A letter from Albert Bierstadt to The Crayon, recording impressions of Western scenery, is widely reprinted, demonstrating the new fascination with wild scenery as an artistic subject.

Publication of second edition of William Elliott's Carolina Sports by Land and Water (first published in 1846), an early example of the hunter-as-conservationist, a phenomenon which became increasingly important for conservationism.
Henry David Thoreau delivers an address to the Middlesex (Massachusetts) Agricultural Society, entitled "The Succession of Forest Trees," in which he analyzes aspects of what later came to be understood as forest ecology and urges farmers to plant trees in natural patterns of succession; the address is later published in (among other places) Excursions, becoming perhaps his most influential ecological contribution to conservationist thought.

Frederic Edwin Church paints his masterpiece "Twilight in the Wilderness;" throughout this era, he and numerous other eminent academic artists explore the power of American landscape as symbol and artistic subject in a profoundly influential body of work.

Thomas Starr King publishes The White Hills: Their Legends, Landscape, and Poetry, which was quickly recognized as a classic celebration of the White Mountains in the best tradition of mid-century nature-related travel literature.
Thomas Starr King publishes a series of articles on Yosemite Valley, California, in the Boston Evening Transcript which helps publicize the Yosemite wilderness to Easterners.
In both stereoscopic and mammoth-plate formats, Carleton E. Watkins makes the first important photographic record of Yosemite, a site he photographed repeatedly in the coming decades; Watkins's images circulate widely, especially in stereoscopic form, and do much to publicize Yosemite throughout the nation.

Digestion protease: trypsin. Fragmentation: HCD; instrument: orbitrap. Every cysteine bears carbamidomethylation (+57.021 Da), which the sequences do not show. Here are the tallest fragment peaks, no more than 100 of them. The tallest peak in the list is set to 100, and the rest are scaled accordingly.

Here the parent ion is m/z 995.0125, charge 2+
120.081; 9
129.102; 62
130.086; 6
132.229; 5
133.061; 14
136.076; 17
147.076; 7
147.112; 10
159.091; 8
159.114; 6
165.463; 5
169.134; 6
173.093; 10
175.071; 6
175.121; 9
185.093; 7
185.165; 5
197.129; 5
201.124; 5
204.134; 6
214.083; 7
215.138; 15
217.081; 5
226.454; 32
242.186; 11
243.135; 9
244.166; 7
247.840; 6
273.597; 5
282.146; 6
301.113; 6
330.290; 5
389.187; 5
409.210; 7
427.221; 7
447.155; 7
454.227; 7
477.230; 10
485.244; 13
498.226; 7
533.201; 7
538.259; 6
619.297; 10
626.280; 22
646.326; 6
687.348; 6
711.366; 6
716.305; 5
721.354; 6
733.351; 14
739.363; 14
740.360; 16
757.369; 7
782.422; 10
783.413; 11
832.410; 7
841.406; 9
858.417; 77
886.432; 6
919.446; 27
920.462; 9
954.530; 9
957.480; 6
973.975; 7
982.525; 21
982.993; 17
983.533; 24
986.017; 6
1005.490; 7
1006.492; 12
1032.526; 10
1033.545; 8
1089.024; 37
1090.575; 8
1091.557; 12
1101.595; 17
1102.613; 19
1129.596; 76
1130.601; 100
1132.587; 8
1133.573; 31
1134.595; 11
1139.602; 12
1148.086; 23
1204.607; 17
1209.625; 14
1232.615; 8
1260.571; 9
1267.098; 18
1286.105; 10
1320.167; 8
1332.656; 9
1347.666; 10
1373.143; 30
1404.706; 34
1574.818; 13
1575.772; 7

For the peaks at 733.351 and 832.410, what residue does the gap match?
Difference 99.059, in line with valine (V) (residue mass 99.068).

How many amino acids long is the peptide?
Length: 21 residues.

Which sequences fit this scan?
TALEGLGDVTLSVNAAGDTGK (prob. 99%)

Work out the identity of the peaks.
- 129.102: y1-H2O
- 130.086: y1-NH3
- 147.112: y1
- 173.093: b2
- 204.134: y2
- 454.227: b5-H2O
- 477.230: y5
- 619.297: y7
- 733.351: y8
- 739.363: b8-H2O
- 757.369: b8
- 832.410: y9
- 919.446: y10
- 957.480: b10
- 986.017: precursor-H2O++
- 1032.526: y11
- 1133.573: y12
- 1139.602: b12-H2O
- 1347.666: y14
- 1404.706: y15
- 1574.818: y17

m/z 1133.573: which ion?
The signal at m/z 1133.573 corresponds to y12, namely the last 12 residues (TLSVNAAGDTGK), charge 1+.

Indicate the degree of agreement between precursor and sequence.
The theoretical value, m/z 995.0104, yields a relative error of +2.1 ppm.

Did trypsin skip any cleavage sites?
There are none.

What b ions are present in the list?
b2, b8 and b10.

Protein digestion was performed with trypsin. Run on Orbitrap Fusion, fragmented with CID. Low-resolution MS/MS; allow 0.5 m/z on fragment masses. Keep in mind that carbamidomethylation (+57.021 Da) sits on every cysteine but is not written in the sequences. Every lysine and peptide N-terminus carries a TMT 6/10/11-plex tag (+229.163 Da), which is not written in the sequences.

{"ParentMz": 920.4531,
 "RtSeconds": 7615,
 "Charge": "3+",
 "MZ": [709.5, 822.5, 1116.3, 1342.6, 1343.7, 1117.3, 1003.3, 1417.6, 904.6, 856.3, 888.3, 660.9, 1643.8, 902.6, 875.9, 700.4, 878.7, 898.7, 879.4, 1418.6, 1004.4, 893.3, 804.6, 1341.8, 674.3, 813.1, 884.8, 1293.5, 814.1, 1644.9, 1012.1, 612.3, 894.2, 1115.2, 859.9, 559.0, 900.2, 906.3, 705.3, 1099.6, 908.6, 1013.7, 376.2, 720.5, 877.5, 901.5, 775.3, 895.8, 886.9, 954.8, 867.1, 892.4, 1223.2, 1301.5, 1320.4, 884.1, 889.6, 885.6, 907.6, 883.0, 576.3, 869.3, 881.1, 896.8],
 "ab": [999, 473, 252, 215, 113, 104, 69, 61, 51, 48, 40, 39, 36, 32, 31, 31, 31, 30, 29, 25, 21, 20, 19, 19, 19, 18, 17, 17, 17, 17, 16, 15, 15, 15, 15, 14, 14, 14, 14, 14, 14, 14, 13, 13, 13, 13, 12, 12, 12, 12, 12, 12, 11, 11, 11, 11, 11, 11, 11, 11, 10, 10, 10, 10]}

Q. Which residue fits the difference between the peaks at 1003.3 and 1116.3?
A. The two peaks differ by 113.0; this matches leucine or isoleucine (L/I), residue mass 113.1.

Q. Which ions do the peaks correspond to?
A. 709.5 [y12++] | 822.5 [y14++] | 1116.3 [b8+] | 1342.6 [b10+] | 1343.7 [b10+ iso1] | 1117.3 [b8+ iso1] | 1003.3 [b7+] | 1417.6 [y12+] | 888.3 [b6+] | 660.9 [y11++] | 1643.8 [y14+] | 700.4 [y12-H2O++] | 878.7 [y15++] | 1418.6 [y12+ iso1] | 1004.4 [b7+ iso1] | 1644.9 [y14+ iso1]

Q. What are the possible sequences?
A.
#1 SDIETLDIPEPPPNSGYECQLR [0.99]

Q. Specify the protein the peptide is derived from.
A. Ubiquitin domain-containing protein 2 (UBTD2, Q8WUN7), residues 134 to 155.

Henry David Thoreau dies in Concord, Massachusetts, at the age of 44.
George Perkins Marsh publishes Man and Nature; or, Physical Geography as Modified by Human Action (revised 1874 as The Earth as Modified by Human Action), the first systematic analysis of humanity's destructive impact on the environment and a work which becomes (in Lewis Mumford's words) "the fountain-head of the conservation movement."

In precedent-setting legislation, Congress passes a bill granting Yosemite Valley to the State of California as a public park.

Posthumous publication of Henry David Thoreau's The Maine Woods, in which Thoreau calls for the establishment of "national preserves" of virgin forest, "not for idle sport or food, but for inspiration and our own true re-creation."

The New York Times publishes an editorial (August 9) advocating state acquisition of the Adirondacks for purposes of preservation.
Frederick Law Olmsted submits a "Preliminary Report upon the Yosemite and Big Tree Grove" to the Commissioners of California's new Yosemite park; this work first systematically establishes the philosophical justification for public preservation of great natural scenery on the basis of its unique capacity to enhance human psychological, physical, and social health.

John Burroughs publishes his first nature essay, "With the Birds," in the Atlantic Monthly.


The word "ecology" is coined by the German biologist Ernst Haeckel.
Ferdinand Vandeveer Hayden leads his first Federally-sponsored Survey in the West; by the time it ends in 1878, the survey under his leadership has conducted landmark explorations throughout the region and contributed vitally to the scientific, photographic, and artistic representation of the Western landscape.